Lights Out. (Non-review movie review! No spoilers.)

We went to see Lights Out two Fridays ago, which happened to be the night of our first major monsoon storm of the season.

It was daylight when we went in, and darkness with rain, booming thunder, and flashing light when we went out. The movie had been darkness and flashing light, too. All kinds of light. Flickering light, steady light, florescent light, candlelight, black light, light bulbs, headlights, stage lights, overhead lights, lamp lights, cell phone light, you name it.

 

thatasianlookingchick.com-LightsOut

 

Lights Out is an old-school horror film that benefits from its uncomplicated plot, one part jump scares and one part jittery suspense. (In another dimension, one part atmosphere, one part sound design, both exquisitely crafted.) (In yet another dimension that’s irrelevant, no part award-winning acting.)

We didn’t care about the acting, and we didn’t care much about plot, although the plot in this film isn’t badly lacking. We just cared about being spooked by the monster as we sat ensconced in the dark theater.

See, in this movie, you don’t know when the lights will go out, and the first thing you learn is that when the lights go out, scary things happen. Lights Out preys on – or resurrects – our fear of the dark. It’s a simple premise, and that’s why it works.

Rather than wasting time and effort trying to impress us with plot complexity, character development, and CGI effects, the film teaches us how to react. It lends a coat of paranoia to each interior scene, each room, confining tension within the walls. The attention paid to the integrity of each scene maintains the mood, and I appreciated this consistency. There we were in a house that seemed real, with lighting that seemed real (not forced, as props as central motif can seem), holding our breath the whole time. Lights Out is back-to-basics, monster-under-the-bed horror, enjoyable and making no apologies for its lack of embellishments.

I found the monster in Lights Out to be satisfying, too. It’s scary because it’s elemental. It’s unencumbered by CGI overload, devoid of the cheesiness that often ruins the spook potential of contemporary horror movie evil entities.

To make my conclusion as simple as the movie itself: Lights Out is an entertaining horror movie.

 

Mood lightning. (I got pics of monsoon lightning.)

We had our first real monsoon of 2016 last Friday night. We didn’t know it was happening until we left the movie theater, because that’s how it works. It’s a monsoon season late afternoon. You go into a building and it’s all calm and benign outside, if not boggy under a sky constantly on the verge of raining. Then night falls and you leave the building to find hell boiling over from the top down.

It is fantastic.

Storms in the desert always hold me in thrall. Some years, monsoon season barely trembles. Other years, the theatrics of a night storm could expunge the banality from a decade’s worth of lackluster monsoon seasons.

I’ve never tried to take pictures of lightning during these monsoons, but that night, I thought I’d film the sky as Callaghan drove. I’ve discovered that taking screenshots from video footage on my phone is a useful way to take “impossible” pictures. I recorded the sky for nine minutes on the way home, and Lo, I indeed managed to capture some lightning!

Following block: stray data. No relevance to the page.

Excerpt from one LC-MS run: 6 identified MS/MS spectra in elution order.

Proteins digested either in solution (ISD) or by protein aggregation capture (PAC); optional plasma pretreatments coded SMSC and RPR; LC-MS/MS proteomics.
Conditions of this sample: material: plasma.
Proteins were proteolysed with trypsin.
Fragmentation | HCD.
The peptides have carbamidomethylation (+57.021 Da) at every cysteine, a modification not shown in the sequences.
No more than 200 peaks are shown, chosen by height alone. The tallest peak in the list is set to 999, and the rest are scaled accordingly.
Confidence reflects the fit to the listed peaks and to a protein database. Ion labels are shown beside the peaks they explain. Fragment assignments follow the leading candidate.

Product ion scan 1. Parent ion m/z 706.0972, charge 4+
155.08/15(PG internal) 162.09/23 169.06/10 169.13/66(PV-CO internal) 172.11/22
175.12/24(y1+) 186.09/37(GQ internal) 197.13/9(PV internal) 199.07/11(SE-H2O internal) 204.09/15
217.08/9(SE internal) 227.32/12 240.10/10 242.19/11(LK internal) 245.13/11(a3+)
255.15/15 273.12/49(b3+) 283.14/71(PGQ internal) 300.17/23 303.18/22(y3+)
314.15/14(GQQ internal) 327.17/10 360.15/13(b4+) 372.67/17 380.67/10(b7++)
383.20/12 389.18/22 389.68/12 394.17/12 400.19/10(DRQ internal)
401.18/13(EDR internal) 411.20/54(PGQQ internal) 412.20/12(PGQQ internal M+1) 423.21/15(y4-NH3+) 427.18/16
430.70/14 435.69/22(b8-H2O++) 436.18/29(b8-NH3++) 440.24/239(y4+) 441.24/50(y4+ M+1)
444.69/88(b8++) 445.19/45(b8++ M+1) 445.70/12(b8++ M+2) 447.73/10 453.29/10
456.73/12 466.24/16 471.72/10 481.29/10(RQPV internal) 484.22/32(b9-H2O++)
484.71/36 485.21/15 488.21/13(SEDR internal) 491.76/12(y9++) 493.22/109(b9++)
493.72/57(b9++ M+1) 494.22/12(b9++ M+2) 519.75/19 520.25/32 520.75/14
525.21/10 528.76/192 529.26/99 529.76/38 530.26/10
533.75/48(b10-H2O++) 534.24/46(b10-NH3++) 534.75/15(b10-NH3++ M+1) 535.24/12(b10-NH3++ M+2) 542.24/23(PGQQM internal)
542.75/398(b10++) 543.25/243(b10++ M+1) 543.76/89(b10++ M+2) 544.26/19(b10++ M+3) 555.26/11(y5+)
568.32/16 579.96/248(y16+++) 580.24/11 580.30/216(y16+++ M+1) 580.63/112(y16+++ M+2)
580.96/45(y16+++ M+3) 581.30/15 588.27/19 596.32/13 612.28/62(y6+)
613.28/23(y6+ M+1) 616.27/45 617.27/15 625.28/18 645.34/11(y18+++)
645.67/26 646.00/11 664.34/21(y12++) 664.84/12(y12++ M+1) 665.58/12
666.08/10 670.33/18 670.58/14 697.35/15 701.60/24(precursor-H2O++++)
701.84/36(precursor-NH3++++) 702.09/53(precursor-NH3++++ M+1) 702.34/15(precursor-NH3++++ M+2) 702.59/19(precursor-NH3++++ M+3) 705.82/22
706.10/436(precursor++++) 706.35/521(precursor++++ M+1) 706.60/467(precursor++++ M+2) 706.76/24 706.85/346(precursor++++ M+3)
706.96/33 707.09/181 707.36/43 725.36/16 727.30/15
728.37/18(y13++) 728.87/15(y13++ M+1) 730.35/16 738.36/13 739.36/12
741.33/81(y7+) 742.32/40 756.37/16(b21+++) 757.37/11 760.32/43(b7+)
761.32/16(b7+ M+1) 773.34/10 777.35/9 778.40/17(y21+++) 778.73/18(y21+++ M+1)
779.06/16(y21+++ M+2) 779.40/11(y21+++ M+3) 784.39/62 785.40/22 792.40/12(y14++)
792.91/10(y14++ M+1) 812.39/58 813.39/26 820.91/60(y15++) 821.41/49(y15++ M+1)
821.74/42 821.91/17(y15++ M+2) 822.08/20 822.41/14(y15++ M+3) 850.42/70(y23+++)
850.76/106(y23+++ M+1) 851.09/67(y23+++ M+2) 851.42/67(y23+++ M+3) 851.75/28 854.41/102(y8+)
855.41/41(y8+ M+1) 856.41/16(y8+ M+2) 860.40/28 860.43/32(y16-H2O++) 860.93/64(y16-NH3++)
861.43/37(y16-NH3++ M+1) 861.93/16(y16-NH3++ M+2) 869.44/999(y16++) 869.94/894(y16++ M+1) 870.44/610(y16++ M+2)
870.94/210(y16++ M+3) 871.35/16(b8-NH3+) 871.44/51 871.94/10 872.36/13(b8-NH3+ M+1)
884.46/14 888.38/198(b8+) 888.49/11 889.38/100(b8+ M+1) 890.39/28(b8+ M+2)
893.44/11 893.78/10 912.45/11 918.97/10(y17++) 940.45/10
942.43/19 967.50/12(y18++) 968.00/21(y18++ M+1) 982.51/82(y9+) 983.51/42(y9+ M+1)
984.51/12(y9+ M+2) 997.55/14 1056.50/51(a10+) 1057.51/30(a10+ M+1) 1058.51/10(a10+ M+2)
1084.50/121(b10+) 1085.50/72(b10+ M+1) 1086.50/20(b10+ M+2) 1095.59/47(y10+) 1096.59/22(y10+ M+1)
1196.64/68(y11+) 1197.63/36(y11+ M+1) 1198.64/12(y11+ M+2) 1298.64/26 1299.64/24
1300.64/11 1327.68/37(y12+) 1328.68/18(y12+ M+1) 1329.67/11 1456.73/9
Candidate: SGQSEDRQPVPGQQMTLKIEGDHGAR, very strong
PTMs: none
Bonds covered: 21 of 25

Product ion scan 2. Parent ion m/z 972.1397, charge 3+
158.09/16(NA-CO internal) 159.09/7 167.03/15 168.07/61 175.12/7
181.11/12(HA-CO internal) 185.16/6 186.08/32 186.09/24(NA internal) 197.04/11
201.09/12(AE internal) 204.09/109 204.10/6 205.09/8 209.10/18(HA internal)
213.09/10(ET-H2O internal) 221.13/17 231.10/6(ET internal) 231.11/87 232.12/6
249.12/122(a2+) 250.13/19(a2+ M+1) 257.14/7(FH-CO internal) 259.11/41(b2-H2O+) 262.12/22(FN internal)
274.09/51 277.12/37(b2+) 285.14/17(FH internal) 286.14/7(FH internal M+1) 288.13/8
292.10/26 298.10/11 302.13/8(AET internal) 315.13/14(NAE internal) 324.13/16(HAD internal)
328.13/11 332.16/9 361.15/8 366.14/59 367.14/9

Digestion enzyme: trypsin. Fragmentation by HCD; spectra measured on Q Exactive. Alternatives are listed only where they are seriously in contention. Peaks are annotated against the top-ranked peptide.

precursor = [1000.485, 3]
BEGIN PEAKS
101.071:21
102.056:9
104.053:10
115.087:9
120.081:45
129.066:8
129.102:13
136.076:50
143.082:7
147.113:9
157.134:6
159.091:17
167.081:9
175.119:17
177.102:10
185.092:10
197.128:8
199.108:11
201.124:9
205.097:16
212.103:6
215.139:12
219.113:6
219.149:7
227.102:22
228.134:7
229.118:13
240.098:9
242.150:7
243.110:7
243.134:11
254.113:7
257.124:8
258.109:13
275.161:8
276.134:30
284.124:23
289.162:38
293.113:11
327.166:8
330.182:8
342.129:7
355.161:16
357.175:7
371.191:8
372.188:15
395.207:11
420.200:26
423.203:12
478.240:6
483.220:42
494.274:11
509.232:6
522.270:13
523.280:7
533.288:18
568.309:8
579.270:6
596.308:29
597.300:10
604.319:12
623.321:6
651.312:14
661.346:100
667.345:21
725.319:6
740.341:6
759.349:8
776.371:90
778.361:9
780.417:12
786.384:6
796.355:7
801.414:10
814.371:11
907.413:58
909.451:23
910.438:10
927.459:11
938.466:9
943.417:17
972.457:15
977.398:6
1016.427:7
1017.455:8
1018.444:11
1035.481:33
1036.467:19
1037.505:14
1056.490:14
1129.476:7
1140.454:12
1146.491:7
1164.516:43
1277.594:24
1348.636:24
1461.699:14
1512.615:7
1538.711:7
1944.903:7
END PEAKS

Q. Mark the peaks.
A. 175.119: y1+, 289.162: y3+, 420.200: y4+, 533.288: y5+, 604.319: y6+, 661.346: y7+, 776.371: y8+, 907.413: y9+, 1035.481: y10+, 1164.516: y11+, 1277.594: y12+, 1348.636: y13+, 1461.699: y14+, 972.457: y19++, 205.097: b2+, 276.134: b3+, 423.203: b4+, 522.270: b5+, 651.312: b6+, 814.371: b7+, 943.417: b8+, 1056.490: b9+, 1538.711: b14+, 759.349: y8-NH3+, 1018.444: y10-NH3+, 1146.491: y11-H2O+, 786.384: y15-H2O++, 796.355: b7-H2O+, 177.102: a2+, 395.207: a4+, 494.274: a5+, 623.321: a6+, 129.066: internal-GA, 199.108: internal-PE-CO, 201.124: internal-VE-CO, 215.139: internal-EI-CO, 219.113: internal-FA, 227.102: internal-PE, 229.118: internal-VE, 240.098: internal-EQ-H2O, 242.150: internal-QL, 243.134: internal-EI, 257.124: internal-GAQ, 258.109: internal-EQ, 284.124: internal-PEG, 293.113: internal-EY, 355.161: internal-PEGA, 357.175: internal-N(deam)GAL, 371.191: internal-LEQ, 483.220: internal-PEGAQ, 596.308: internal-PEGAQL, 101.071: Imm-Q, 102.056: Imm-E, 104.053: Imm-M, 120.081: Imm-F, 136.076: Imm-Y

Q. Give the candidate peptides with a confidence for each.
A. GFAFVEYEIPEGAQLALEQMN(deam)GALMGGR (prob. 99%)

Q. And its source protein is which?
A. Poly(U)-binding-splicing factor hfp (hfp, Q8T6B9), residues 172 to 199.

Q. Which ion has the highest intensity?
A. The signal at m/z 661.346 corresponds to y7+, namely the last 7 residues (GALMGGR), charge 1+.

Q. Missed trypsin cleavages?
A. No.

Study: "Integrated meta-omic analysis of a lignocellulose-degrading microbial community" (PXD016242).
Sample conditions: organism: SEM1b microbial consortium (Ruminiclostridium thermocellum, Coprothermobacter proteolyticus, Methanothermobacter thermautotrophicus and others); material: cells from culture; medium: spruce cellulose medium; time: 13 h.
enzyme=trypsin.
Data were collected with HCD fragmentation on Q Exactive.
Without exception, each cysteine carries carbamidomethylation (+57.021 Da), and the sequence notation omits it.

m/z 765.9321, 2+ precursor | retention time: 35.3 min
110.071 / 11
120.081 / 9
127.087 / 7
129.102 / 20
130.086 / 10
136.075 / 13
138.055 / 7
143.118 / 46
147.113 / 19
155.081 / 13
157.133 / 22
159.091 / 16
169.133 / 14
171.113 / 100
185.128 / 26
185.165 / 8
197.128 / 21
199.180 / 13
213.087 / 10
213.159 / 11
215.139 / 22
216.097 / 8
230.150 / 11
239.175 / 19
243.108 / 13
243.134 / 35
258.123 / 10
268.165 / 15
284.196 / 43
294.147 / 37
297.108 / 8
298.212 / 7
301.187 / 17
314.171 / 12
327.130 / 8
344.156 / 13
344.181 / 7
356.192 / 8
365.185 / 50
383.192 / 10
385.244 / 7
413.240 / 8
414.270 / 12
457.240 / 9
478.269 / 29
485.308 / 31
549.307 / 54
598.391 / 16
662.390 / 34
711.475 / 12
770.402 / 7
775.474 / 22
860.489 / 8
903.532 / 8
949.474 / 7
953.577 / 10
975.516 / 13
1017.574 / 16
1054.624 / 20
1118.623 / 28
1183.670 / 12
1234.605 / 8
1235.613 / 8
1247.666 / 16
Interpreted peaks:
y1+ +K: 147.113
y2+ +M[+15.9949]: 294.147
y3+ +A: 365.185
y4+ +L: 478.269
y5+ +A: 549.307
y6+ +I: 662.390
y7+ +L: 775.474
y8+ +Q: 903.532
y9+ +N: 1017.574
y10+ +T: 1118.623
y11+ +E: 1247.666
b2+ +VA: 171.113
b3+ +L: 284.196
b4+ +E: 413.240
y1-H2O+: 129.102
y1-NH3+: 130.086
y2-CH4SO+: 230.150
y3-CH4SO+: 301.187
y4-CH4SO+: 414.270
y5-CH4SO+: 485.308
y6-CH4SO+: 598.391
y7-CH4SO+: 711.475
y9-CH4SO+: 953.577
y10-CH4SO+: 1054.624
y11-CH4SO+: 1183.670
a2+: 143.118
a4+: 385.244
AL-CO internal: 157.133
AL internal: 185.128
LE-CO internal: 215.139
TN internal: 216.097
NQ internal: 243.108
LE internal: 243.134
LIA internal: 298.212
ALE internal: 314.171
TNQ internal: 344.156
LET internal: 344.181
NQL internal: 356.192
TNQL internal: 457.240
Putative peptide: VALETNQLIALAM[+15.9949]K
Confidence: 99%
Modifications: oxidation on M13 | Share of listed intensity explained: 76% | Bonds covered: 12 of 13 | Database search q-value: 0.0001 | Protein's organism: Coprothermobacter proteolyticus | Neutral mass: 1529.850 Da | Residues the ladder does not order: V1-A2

(Despite the fact that lightning flashed erratically from different directions, so I kept moving my phone between my window and the windshield. And the fact that heavy rain animated the windows in a continuous blur. And that between the dark outside and the glare of interior lights on the dashboard, I couldn’t see what I was recording.)

My screenshots aren’t going to end up as centerfolds in any nature’s majesty themed magazines, or on postcards, or in calendars, or on anything… but I’m thrilled with how they captured the mood of the storm. I’d characterize the storm’s mood as something like Samuel L. Jackson’s character’s mood in the last third of Snakes on a Plane.

Here’s a bolt gashing down to light up the dark around it:

 

Bolt lighting up the sky.

Bolt lighting up the sky.

 

And another supercharged bolt suspended in a flash, looking like an electric vein:

 

Positively charged!

Positively charged!

 

Doesn’t this look to be two kinds of lightning happening at the same time? Is it possible to get a flash of sheet lightning at the same time that a lightning bolt appears?

This next pic shows lightning bolts approaching the earth in a more decorous composition of filigreed branches, but then the branch on the left says “F*ck it” and flumes down like fire the rest of the way:

 

The finger of wrath blow-torching its victim on the ground.

The finger of wrath blow-torching its victim on the ground.

 

And here’s one that shows lightning not messing around at all, ripping through the sky in a war-like blast that would incinerate everything in its path:

 

Lightning on a mission.

Lightning on a mission.

 

That looks like another instance of hybrid flash/bolt action, to me. I’m not sure what that is, but it was definitely angry. Like Samuel L. Jackson in the last third of Snakes on a Plane.

These image results may have come from a matter of timing as one display of lightning overlapped with another – recording the show as video allowed me to capture those split seconds. I’m not counting out the possibility, though, that factors such as glare or curvature of the windows could have created the visual effects of the last two pics.

Regardless, there’s an idea of our first monsoon of 2016 in Phoenix. Raw and unfiltered.